Anheuser-Busch succeeds in changing nine shadow company names

Hong Kong

The Hong Kong High Court has ordered nine companies to remove any reference to US brewer Anheuser-Busch Inc and its brands in their names (Unreported, January 18 2007).

Under Hong Kong law, there is no requirement for company names to be screened for potential trademark infringement prior to the incorporation of a company. This has led to the registration of numerous shadow companies - that is, companies that adopt a well-known brand name as part of their name (see Famous marks and abusive company name registrations - a growing concern). Typically, the directors and shareholders of such shadow companies are nationals of the People's Republic of China who give false addresses for themselves and for the company, and use the shadow company vehicle to imply an association with a well-known brand and give legitimacy to infringing activities in mainland China. The problem has escalated in recent years with some brand owners facing scores of such shadow companies in Hong Kong.

The companies registrar has the power under Section 22 of the Companies Ordinance to direct a company to change its name within 12 months of registration if in his or her opinion the proposed company name is "too like" a name that is already registered. It is up to an aggrieved brand owner to raise this within the 12-month period. In practice, not many complaints lodged under Section 22 of the Companies Ordinance are successful as the mere addition of one or two words around the hijacked brand is enough to persuade the registrar that the two names are not that similar. Objections raised on the basis that the name infringes a well-known trademark are not entertained.

It is in theory possible to de-register companies on the basis that they are defunct (since they do not have any activity), but in practice, this is difficult to achieve. An application that a shadow company be removed from the register on the basis that it is defunct takes at least a year and the mere filing of an annual return can be sufficient evidence to defeat an application under Section 291. Evidence of business being carried on outside Hong Kong (say in mainland China), including business which may consist of infringing acts under Hong Kong IP laws, may also be sufficient to persuade the registrar that the shadow company is not defunct.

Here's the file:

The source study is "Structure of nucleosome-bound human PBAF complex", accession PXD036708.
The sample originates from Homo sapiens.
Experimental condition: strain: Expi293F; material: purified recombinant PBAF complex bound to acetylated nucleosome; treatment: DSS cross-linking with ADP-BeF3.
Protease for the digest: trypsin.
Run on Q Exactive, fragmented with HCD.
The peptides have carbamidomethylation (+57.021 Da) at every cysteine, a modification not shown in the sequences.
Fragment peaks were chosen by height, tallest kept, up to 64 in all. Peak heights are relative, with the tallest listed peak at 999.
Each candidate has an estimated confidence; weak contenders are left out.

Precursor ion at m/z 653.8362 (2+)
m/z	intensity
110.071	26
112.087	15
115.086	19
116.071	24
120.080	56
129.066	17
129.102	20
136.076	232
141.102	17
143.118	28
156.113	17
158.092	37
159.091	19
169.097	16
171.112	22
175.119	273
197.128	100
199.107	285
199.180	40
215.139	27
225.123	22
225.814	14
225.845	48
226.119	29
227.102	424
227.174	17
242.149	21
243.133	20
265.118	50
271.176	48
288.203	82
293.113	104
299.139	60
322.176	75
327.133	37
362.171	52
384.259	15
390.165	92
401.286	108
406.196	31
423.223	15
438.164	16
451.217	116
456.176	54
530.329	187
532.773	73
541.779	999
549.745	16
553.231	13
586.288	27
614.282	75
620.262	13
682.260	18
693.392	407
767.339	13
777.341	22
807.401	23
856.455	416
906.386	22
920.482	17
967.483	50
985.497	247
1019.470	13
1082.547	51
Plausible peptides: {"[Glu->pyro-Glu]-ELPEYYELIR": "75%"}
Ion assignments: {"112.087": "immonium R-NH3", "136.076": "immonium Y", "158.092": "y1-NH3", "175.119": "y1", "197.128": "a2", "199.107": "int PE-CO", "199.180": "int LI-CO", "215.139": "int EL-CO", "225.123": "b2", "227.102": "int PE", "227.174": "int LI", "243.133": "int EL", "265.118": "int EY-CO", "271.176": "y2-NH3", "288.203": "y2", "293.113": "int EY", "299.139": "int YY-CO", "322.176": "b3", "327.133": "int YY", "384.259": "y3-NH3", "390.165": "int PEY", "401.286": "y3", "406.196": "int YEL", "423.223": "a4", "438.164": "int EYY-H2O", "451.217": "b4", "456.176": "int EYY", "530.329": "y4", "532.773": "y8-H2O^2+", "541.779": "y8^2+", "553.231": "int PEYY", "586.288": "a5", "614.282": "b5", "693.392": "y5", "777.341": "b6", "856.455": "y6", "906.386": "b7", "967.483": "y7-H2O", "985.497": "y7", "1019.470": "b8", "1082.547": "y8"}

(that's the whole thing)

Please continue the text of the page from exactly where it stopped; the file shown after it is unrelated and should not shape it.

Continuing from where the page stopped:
In such circumstances, brand owners are left with no option but to take trademark infringement and/or passing off actions against shadow companies. Many brand owners have done just that. Such actions are invariably uncontested and default judgments are obtained quite easily and at relatively little cost. Up until now, these have remained Pyrrhic victories, as orders to change a company name obtained against a shadow companies itself are in practice useless. A change of the name of a company requires a special resolution by the shareholders of the company. Without such a resolution the Companies Registry cannot effect the change of name ordered by the courts of Hong Kong.

This so far has been the impasse faced by many companies which have obtained court orders requiring the change of name of shadow companies, only to find that such orders could not be enforced.

There is consensus in the IP community in Hong Kong that changes to the Companies Ordinance should be made to deal with this problem. One possible solution could be that adopted in the UK Companies Act 2006, which allows brand owners to object to a registered name on the grounds that it is the same as a name in which the applicant has goodwill. The complaints are heard by a company name adjudicator appointed by the secretary of state. In the event that the company name adjudicator decides that the shadow company should change its name and it does not comply, the company name adjudicator can determine a new name for the shadow company and effect the change of name on its behalf. An amendment to the Companies Ordinance in Hong Kong is likely, but unfortunately such amendment is not to be expected in the next three years.

In the meantime, recent orders granted in the High Court of Hong Kong may offer an interim solution to the problem. Anheuser-Busch brought separate actions in the High Court of Hong Kong against nine shadow companies and their directors who had had used the mark BUDWEISER or the equivalent Chinese character mark '百威' in their companies' names. The court (i) ordered the defendants to change the name of each of the shadow companies incorporated by them, and (ii) rendered void any letters of authorization issued by such shadow companies. Upon the authority of the case of Halifax plc v Halifax Repossessions Ltd from the Court of Appeal of England and Wales, Anheuser-Busch also obtained orders which granted powers to its solicitors to sign special resolutions on behalf of the respective shareholders and directors of the nine shadow companies in the event that the defendants failed to comply with the orders to change the names of the shadow companies within a prescribed period of time. The Companies Registry accepted the special resolutions because they have the same legal effect as the passing of a special resolution by the shareholders of the defendant company in a general meeting. Accordingly, the registry issued in April 2007 the new Certificates of Change of Name.

It is hoped that as more and more brand owners explore this newly found solution and actually manage to change the name of shadow companies, company name hijackers may be deterred from spending money incorporating such companies in Hong Kong.

Gabriela Kennedy and Christine Yiu, Lovells, Hong Kong

Lovells acted for Anheuser-Busch in this case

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